This is where it gets interesting. Some of you might remember a certain Lightning Lord, a.k.a Beric Dondarrion, from earlier seasons — another faithful servant revived and healed by the Lord of Light. In the books, Beric sacrifices his life in order to resurrect Catelyn Stark (who returns as Lady Stoneheart), leading me to believe that Melisandre herself is more than able to perform similar magic feats. Could this be the end for the woman in red?

2. There's Something About That Necklace

I haven't given Melisandre's ruby necklace much thought in the past, other than wondering why she doesn't own any other jewelry, but the fact that she wears it all the damn time finally started to make sense last night, when taking it off seemed to trigger her bodily transformation.

If we are to follow canon from the books, Melisandre's power of illusion is a gift from the Lord of Light, called "glamor." It's entirely possible the necklace in particular holds some sort of special power that is crucial to keeping her magical disguise. There is only one instance I can think of (although there could be more) when Mel is seen without her necklace: The bathtub scene in Season 4.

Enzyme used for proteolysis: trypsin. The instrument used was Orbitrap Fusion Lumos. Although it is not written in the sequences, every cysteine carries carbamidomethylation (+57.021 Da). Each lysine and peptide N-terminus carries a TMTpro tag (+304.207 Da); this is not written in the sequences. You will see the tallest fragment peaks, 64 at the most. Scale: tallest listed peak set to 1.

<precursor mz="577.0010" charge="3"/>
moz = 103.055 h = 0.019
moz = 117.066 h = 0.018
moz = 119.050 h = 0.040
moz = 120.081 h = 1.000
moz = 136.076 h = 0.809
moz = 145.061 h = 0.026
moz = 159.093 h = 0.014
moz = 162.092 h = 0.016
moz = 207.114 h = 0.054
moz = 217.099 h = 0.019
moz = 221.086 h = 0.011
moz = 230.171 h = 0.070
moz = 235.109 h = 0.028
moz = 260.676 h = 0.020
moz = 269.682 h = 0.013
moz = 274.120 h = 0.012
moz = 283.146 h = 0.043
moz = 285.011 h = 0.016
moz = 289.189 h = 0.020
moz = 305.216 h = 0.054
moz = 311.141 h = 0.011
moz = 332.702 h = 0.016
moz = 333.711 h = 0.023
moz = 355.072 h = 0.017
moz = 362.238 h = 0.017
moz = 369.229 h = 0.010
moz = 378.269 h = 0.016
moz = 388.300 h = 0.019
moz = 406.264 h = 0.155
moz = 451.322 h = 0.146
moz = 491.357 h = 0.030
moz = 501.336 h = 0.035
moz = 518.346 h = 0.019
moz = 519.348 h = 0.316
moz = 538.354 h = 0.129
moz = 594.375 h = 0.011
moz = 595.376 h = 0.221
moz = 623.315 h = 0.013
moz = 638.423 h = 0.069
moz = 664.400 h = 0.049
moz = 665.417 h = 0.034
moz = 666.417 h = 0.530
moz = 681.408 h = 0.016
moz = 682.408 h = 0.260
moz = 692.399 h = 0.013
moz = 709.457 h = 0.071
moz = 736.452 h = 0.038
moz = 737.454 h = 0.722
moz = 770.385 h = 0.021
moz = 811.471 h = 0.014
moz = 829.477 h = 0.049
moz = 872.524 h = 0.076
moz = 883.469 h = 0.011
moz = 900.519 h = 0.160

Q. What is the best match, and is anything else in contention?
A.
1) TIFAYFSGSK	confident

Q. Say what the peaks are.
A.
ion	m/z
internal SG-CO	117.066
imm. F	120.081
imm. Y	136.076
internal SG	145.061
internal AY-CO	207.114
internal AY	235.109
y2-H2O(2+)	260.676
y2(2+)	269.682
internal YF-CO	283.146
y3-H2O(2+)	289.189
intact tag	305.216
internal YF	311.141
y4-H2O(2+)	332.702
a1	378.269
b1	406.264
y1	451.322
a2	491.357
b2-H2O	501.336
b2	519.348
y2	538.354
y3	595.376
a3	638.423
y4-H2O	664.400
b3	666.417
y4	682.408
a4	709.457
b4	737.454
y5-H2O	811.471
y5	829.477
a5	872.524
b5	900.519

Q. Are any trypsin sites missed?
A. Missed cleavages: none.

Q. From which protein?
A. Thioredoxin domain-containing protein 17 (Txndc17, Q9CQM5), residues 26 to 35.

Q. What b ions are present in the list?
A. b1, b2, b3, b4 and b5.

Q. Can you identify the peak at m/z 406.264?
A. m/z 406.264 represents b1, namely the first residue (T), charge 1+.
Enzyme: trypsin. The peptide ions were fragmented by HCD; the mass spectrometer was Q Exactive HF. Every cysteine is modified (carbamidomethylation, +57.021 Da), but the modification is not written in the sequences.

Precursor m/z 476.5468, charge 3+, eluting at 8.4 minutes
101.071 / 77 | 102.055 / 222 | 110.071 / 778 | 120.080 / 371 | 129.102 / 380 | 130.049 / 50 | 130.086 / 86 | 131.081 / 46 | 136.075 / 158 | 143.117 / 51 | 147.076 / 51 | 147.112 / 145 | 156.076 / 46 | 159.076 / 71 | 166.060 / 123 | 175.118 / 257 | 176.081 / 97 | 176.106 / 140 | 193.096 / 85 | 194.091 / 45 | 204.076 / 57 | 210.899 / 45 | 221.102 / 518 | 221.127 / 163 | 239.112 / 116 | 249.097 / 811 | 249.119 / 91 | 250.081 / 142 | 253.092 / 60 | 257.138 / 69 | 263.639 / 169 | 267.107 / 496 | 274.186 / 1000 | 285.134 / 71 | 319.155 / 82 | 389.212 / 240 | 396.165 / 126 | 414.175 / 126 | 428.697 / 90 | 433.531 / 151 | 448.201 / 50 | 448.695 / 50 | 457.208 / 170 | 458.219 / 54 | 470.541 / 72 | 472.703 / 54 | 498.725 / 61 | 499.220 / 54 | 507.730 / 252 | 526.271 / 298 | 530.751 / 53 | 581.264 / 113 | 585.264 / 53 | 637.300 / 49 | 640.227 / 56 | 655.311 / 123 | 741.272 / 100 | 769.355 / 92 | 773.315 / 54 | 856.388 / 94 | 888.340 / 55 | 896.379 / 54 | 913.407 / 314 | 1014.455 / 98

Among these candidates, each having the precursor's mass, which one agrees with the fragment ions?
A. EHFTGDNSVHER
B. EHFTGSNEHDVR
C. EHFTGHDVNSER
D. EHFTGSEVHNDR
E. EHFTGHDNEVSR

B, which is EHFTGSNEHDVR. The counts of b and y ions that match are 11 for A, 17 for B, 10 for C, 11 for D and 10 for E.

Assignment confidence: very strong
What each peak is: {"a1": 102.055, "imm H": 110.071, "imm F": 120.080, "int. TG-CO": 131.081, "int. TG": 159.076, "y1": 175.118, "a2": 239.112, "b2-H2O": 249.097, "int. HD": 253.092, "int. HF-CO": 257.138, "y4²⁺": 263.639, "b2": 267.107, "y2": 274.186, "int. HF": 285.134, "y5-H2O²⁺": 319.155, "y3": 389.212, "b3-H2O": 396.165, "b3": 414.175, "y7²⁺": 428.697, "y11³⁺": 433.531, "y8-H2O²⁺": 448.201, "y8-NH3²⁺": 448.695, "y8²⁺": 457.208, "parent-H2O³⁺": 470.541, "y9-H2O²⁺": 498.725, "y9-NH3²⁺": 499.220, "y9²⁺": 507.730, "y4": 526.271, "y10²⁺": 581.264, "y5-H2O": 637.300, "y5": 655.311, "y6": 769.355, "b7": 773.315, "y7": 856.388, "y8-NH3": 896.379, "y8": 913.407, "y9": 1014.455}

But it's not just any bath — as she reclines in the tub, Mel pours what appears to be some sort of potion all over herself and gets pretty excited about it in the process. In the aging scene, the camera focuses in on a similar potion-containing vial for just a moment, which looks to me like a clue more than coincidence.

Could the necklace contain some of the life-giving liquid? Or do the two work in harmony? Either way, it looks like she's certainly had a bit of a helping hand in maintaining her hotness from her mighty God.

3. Ghost Is Staying Awfully Close To Jon

It's been revealed in the books that, just like his brother Bran, Jon Snow is actually a warg with the ability to enter the minds of animals and perceive the world through their senses. Jon's direwolf Ghost has a fairly prominent presence right from the offset of the episode, when he is seen desperately trying to break out of his kennel.